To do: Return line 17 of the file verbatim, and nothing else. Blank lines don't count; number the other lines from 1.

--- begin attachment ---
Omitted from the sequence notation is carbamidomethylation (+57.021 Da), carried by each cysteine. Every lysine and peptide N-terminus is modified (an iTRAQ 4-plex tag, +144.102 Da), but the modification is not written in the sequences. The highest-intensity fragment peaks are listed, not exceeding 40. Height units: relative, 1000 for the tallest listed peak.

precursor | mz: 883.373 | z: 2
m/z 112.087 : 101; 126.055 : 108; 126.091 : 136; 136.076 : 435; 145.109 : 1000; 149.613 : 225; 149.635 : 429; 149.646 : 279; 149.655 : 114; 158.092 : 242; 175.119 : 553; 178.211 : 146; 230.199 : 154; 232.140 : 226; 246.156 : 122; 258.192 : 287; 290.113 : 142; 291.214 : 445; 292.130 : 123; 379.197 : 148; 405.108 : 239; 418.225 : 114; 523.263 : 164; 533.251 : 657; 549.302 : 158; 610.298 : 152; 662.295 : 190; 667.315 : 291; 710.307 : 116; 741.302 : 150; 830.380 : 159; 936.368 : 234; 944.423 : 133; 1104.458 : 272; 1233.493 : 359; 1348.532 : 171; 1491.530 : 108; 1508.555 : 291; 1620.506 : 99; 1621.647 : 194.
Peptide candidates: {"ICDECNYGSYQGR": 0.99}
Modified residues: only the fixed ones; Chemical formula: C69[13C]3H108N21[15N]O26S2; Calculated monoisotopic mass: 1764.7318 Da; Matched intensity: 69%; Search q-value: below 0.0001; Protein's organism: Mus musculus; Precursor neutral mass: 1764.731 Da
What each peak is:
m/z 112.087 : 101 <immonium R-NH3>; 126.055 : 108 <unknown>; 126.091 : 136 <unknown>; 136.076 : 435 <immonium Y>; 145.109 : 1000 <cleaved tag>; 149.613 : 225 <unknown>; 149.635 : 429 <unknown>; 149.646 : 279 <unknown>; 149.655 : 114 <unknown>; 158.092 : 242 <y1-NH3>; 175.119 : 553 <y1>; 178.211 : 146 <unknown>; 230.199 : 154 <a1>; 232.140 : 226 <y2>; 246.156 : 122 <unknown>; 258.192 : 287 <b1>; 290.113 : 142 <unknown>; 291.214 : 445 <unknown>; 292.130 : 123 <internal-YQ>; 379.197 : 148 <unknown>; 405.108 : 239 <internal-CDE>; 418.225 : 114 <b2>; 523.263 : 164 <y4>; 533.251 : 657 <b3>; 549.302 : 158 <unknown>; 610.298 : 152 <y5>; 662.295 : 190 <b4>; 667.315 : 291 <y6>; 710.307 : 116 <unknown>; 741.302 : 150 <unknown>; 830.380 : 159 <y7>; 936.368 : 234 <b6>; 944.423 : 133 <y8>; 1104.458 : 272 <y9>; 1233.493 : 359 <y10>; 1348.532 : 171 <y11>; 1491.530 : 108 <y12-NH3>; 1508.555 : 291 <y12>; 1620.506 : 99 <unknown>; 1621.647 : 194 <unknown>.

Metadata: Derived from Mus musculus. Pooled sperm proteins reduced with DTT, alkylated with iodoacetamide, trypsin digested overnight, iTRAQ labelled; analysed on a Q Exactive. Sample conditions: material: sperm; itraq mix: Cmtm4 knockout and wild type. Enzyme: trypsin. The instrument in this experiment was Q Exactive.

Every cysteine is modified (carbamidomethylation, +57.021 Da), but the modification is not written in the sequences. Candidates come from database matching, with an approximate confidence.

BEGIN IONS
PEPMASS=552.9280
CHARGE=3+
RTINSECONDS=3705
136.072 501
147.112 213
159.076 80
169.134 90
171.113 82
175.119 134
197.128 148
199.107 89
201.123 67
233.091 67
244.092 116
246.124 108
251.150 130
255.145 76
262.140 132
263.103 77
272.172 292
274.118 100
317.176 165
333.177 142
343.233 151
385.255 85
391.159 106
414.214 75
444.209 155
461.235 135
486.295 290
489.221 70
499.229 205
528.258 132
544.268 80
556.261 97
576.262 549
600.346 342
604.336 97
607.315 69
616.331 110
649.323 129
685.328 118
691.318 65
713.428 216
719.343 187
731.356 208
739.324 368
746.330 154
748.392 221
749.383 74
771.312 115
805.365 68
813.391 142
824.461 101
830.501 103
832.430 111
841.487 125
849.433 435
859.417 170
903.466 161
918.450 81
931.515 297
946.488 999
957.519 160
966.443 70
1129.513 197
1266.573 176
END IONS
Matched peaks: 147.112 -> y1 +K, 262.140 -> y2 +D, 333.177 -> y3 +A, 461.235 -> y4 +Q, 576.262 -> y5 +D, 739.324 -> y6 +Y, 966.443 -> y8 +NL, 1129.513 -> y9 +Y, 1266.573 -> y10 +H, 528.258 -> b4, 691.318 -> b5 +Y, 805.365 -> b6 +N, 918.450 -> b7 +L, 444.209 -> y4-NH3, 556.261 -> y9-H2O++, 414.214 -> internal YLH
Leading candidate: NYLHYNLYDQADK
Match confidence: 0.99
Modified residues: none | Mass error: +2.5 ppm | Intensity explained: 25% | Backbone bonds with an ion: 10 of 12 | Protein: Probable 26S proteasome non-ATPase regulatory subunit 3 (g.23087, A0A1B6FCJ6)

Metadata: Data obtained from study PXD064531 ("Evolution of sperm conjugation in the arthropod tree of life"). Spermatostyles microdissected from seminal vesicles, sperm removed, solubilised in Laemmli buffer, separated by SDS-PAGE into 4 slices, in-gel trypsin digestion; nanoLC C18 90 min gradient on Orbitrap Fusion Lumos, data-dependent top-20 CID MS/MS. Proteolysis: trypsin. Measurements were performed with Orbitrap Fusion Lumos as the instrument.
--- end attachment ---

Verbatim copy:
169.134 90